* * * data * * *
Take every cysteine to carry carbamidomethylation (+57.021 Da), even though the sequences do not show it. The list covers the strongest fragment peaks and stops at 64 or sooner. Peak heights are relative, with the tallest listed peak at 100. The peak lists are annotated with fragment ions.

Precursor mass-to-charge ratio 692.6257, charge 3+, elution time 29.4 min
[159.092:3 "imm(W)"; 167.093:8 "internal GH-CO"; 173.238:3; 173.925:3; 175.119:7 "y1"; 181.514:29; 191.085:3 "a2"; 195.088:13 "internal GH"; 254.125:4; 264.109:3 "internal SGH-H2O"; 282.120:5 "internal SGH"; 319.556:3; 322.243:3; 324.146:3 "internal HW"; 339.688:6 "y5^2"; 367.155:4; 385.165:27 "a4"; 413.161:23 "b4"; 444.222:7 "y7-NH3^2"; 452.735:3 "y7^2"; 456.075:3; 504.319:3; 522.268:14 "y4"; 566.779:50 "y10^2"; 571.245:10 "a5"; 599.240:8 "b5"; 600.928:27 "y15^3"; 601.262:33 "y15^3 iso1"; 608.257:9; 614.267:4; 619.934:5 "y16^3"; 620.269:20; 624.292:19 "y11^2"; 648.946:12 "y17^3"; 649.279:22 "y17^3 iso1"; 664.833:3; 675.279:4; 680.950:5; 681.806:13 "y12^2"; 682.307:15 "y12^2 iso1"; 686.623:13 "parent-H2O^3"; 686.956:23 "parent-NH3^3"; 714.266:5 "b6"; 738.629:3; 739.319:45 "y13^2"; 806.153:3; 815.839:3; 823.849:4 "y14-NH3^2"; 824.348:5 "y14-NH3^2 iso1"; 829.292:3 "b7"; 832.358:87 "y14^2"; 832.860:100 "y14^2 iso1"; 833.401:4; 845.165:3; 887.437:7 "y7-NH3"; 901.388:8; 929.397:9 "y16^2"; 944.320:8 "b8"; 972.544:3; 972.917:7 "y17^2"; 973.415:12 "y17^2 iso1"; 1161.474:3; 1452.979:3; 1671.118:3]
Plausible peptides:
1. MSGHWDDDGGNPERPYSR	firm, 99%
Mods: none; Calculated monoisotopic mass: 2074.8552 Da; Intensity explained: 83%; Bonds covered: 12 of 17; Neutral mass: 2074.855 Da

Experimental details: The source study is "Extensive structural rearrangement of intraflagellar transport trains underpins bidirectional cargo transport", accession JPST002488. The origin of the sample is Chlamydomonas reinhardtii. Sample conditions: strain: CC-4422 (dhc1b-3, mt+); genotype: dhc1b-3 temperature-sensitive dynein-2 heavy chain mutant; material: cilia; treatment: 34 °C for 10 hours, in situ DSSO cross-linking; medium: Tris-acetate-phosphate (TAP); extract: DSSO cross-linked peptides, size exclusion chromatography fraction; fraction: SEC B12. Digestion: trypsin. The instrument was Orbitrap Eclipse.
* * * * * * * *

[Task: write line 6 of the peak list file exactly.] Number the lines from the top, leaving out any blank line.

Mods: none; Calculated monoisotopic mass: 2074.8552 Da; Intensity explained: 83%; Bonds covered: 12 of 17; Neutral mass: 2074.855 Da